Option #1: Seriously Lazy. No, like REALLY, REALLY LAZY.

-Slice cucumbers
-Spread cream cheese on said cucumbers
-Layer on chunks of raw salmon

Option #2: The Unecessary 

-Hollow out a cucumber
-Fill with a layer of cream cheese, a layer of salmon and a sprinkle of nori (dried seaweed)
-Eat like a cucumber boat of deliciousness that looks ugly but tastes fantastic

I did warn you re: ugliness

Option #3: The Nori Sandwich

-Spread a thick layer of cream cheese onto a square piece of nori
-Put sliced cucumbers and salmon on one half of the nori
-Fold in half
-Munch en route to somewhere super important. Or in front of the TV. Whichever.

Obviously, you can mix up these options with ingredient variations. Tuna, shrimp, pickled carrots and avocado are all tasty. I just happen to like the classic winning combo of salmon and cream cheese.

Just because we are half-assing the sushi, it doesn't mean we half-ass our drinks selections. I got sent some Kirin Ichiban beer and Kirin Light to taste and pair with a meal, so this was that opportunity. Living in Asia has given use plenty of chances to try Asian beers, but I am personally more familiar with the Tsing Taos/Singhas/Tigers of the world, and I don't know if I have actually ever tried Kirin before. (Spoiler: it totally tastes like beer!)

The color of the Kirin Ichiban vs the Kirin Light was apparent once we poured them into glasses:

Taste-wise, there was a clear winner to me: the original was better. Unsurprising, really. The light has fewer calories (95 to the original's 145), but it also has about 25% less alcohol. So, if you want to match someone beer for beer, or you don't want to get too dehydrated at a summer barbecue, Kirin Light is the way to go. Otherwise? Original, please. To my completely unrefined palate, it tasted like a German wheat beer, and it was perfect to pair with a really fatty dish like cream cheese/salmon.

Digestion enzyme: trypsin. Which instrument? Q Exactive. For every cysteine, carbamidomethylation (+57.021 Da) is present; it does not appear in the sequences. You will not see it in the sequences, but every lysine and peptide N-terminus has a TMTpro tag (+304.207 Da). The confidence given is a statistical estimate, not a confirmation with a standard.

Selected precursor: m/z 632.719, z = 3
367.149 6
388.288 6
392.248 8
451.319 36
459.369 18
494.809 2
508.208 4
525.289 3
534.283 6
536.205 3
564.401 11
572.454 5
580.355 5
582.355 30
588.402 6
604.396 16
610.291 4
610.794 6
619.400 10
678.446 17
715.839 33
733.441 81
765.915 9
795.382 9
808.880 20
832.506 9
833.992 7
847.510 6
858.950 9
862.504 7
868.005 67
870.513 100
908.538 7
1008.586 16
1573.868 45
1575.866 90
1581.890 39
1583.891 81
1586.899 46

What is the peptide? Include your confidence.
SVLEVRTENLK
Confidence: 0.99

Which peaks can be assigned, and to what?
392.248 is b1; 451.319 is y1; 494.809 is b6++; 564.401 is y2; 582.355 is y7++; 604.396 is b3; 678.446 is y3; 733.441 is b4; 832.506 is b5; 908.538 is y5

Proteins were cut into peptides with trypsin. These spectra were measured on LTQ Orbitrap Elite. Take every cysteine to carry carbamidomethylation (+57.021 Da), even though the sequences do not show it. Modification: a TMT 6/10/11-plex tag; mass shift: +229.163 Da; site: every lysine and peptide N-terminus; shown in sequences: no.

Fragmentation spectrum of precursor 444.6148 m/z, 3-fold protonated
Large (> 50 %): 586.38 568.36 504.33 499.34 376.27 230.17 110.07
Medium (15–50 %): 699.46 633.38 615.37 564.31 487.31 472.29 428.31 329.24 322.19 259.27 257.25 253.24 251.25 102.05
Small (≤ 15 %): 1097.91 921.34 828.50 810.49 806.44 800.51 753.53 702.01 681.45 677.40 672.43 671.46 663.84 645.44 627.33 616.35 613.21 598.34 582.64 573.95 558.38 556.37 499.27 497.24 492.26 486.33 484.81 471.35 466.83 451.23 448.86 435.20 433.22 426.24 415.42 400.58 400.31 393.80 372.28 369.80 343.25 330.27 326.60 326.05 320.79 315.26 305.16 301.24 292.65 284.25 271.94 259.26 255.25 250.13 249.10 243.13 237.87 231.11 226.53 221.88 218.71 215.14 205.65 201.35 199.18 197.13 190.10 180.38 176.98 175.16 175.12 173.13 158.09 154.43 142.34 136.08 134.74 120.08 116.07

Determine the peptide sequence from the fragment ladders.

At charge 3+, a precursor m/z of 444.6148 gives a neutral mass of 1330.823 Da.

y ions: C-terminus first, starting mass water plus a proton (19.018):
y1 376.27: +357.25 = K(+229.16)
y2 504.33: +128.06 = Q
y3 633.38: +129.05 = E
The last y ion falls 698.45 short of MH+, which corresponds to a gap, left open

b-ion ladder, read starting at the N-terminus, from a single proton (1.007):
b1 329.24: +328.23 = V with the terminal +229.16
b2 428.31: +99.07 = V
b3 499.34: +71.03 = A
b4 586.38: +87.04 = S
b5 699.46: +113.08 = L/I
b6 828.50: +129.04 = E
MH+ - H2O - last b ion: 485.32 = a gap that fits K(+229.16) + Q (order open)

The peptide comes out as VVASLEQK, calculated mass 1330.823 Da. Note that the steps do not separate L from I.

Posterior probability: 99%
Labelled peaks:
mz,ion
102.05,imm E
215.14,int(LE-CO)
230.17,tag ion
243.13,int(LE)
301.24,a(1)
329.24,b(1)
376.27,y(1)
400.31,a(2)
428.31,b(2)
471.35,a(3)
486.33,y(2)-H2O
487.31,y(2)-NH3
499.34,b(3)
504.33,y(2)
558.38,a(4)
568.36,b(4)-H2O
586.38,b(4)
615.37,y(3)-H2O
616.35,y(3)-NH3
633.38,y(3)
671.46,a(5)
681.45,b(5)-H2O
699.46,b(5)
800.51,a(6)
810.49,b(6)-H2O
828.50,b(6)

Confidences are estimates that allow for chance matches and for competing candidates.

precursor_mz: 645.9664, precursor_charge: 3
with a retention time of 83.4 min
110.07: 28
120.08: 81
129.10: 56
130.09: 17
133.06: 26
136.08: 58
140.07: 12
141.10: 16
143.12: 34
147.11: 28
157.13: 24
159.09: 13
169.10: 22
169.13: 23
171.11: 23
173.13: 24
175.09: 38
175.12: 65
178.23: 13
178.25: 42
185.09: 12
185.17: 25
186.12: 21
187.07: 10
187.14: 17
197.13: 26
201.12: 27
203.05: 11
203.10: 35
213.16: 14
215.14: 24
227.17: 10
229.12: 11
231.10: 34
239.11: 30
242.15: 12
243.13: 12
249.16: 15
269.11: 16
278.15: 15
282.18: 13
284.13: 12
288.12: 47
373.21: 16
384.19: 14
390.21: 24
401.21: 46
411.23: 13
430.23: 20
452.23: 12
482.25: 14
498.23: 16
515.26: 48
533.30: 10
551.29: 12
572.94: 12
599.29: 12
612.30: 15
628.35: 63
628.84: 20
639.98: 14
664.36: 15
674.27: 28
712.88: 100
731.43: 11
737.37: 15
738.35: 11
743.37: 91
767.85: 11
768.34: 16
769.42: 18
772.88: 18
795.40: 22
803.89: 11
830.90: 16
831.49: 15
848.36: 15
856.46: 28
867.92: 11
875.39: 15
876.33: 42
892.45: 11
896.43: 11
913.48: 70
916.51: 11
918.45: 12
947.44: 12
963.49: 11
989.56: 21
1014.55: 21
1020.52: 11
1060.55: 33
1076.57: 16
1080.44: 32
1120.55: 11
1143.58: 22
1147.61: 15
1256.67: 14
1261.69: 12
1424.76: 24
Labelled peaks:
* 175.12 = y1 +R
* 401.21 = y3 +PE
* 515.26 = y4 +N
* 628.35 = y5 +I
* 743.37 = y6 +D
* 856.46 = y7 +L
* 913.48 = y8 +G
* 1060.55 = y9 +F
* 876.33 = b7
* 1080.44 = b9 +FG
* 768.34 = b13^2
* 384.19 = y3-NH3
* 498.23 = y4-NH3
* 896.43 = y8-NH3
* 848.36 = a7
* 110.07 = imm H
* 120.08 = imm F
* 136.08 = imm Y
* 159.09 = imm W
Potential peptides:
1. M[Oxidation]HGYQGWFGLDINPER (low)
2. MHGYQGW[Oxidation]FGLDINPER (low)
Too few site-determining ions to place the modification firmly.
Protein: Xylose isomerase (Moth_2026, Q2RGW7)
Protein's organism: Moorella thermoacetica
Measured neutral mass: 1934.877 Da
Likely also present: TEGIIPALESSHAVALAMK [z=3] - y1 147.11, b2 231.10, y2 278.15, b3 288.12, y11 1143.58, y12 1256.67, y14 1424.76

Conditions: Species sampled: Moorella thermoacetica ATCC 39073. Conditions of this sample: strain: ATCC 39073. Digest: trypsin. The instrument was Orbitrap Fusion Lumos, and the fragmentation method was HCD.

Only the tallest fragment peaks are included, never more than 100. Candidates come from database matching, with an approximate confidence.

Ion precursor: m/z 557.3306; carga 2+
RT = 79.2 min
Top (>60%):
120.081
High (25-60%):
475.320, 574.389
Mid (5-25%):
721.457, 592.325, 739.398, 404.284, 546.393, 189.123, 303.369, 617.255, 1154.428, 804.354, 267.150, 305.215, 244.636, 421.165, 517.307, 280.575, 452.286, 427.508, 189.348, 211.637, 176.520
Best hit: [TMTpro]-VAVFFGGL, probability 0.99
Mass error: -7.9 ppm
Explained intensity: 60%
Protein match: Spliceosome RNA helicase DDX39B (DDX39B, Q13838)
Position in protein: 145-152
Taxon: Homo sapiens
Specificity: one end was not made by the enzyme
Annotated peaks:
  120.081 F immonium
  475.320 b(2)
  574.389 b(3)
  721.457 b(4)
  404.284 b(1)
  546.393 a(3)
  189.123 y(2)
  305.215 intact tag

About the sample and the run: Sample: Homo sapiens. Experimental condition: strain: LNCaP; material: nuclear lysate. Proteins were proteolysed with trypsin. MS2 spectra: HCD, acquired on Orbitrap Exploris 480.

Oddly enough, Tim loved the Kirin Light. I'll be honest and say that each sip, to me, tasted like water with a beer aftertaste. Not a glowing recommendation, right? But he loved it, and thought it was really refreshing and something he could drink a lot of. Since he has undoubtedly consumed more beer in his lifetime than I have, I will have to assume he knows what he's talking about.

I will say I was kind of disappointed when I read the label and saw that Kirin was another Anheuser-Busch product that was licensed - so, actually made in the United States. Not in a pretentious, "I only drink beer from abroad," kind of way, but I think it's fun to try food/beverages as they are consumed around the world. Apparently, some places in Japan and the U.S. serve draft Kirin with a frozen-beer slushy portion served on the top of the glass! I could get on board with that.

Are you a sushi roll kind of person? Or do you prefer nigiri, cones, sashimi, etc?
Nigiri, rolls, hand rolls - whatever. I like it all. 

Your thoughts on a beer slurpy. Go.
I am intrigued. Yes to keeping the beer cold as you drink it, but I'm not sure if it would be too cold to have any real flavor. Side bar: now I want a wine slurpy. A lot.

NB: Lest ye long-time readers get the wrong idea, this beer is not gluten-free! It's 100% malt. I'm back on the gluten wagon, but I'll save that for another post :)

Learn more about Kirin Ichiban and their partnership with Iron Chef star Candice Kumai on Facebook!